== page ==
ADAP is a federally funded, state-administered prescription coverage program intended to cover all or some of the costs associated with HIV-related medications. To qualify for no-cost ADAP, your income should not exceed $33,000. The program allows people who are uninsured, on Medicare, or who have insurance with insufficient prescription coverage. You can enroll with ADAP at many local community clinics or may call one of the agencies in the Resources chapter for information.

Medi-Cal (California Medicaid Program) /Medicare

Medi-Cal is a health insurance program that pays for a comprehensive range of medical services for individuals and families with low-income and resources. Medi-Cal, however, does not cover everyone who is poor. To be eligible, you or your family must meet Medi-Cal property, income, institutional status, residence, and citizenship requirements.

All US citizens, legal residents, and immigrants 'under the color of law' qualify for full-range Medi-Cal. Undocumented immigrants are eligible only for emergency and pregnant-related services. If you are an immigrant awaiting permanent legal residence, you should always consult with an immigration attorney before applying for government benefits.

In general, you may qualify for Medi-Cal if:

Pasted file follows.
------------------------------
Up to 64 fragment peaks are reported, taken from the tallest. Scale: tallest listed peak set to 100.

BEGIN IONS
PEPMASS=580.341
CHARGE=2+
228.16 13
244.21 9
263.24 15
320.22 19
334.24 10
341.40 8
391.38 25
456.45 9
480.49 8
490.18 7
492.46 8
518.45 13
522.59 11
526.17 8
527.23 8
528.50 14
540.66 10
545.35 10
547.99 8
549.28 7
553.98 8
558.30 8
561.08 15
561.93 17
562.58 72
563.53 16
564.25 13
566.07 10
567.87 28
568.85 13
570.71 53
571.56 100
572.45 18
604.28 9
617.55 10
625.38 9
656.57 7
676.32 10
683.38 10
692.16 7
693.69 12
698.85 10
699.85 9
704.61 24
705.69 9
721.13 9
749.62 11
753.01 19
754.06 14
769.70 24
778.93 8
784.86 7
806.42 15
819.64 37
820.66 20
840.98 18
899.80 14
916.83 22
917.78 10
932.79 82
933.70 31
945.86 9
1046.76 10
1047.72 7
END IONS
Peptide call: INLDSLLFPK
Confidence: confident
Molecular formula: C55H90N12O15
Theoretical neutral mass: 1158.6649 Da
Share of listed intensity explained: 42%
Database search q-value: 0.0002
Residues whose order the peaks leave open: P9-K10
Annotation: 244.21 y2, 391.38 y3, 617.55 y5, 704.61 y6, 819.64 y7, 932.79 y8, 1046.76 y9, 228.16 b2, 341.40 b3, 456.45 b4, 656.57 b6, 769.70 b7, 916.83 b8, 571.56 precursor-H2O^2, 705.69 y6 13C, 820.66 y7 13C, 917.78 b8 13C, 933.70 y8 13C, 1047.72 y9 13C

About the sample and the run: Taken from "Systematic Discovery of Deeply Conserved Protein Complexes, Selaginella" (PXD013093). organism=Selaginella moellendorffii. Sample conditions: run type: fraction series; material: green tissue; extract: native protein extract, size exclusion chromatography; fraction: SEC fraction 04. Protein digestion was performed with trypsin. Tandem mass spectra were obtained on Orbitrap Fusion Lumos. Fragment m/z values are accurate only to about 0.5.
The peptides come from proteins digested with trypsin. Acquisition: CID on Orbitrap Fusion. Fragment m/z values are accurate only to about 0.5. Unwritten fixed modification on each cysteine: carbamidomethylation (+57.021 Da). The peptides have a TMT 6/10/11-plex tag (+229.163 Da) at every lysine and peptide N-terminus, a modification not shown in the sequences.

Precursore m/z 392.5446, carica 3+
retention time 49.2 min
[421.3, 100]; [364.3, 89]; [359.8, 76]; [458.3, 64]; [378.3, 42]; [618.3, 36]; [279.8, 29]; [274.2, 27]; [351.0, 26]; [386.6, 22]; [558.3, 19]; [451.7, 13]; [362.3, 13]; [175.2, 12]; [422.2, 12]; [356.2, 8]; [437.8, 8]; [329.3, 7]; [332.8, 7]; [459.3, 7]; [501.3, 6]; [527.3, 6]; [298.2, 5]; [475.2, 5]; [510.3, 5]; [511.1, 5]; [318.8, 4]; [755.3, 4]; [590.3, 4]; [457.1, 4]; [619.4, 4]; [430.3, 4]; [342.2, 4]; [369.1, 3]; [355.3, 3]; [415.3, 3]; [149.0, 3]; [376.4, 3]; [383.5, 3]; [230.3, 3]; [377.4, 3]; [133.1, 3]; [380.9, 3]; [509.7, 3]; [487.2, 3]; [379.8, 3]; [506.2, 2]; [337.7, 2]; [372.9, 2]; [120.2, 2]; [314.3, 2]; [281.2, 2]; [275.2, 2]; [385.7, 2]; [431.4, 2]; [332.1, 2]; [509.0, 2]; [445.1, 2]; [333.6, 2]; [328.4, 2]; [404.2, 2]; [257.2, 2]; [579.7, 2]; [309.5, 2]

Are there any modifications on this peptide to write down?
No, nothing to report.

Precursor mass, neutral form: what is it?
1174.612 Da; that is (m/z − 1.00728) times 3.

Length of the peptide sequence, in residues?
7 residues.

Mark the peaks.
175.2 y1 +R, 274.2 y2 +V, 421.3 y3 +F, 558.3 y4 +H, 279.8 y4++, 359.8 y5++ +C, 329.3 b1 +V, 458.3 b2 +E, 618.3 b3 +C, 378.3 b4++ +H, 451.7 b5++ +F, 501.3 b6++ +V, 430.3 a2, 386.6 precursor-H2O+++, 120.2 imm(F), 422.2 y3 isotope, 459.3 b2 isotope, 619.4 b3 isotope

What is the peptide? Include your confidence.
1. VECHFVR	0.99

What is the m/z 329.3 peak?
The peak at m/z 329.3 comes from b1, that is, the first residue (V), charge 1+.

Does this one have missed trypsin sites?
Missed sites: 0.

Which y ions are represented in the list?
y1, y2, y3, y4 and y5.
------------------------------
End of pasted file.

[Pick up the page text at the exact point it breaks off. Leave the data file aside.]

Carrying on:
• You are receiving SSI.
  • You have dependent children and you are a CalWORKs recipient (formerly AFDC).
  • You are disabled but your income is too high ($620 or more a month). Any money in excess of $620 is your share of cost, and you will be responsible to pay the difference for any month you use your Medi-Cal card (check with an advocate about spend-down options that will reduce your share of cost).
  • You are pregnant and/or have infant children and your income is at or below 200% of the federal poverty level.
  • You are between the ages of 6 and 19 and your family income is at or below 100% of the poverty level.

You should not confuse Medi-Cal with Medicare. One must apply for Medi-Cal and meet the different eligibility criteria. Medicare, on the other hand, does not have any income or resource criteria. Medicare is a health insurance program for SSDI recipients (see SSDI above) who are 65 or older or disabled (including people living with HIV/AIDS).

Care-HIPP/Medi-Cal HIPP

Care-HIPP and Medi-Cal HIPP are state programs that can help you pay health insurance premiums in the event that you must leave your job due to disability.

Care-HIPP can pay your premium for up to 12 months while your disability income is to high to qualify for Medi-Cal HIPP (usually, while you are collecting state disability and Social Security for the first year of your disability).

Medi-Cal HIPP pays your health insurance premiums so you may continue to use your private insurance instead of using Medi-Cal. You must be eligible and enrolled in Medi-Cal to access Medi-Cal HIPP.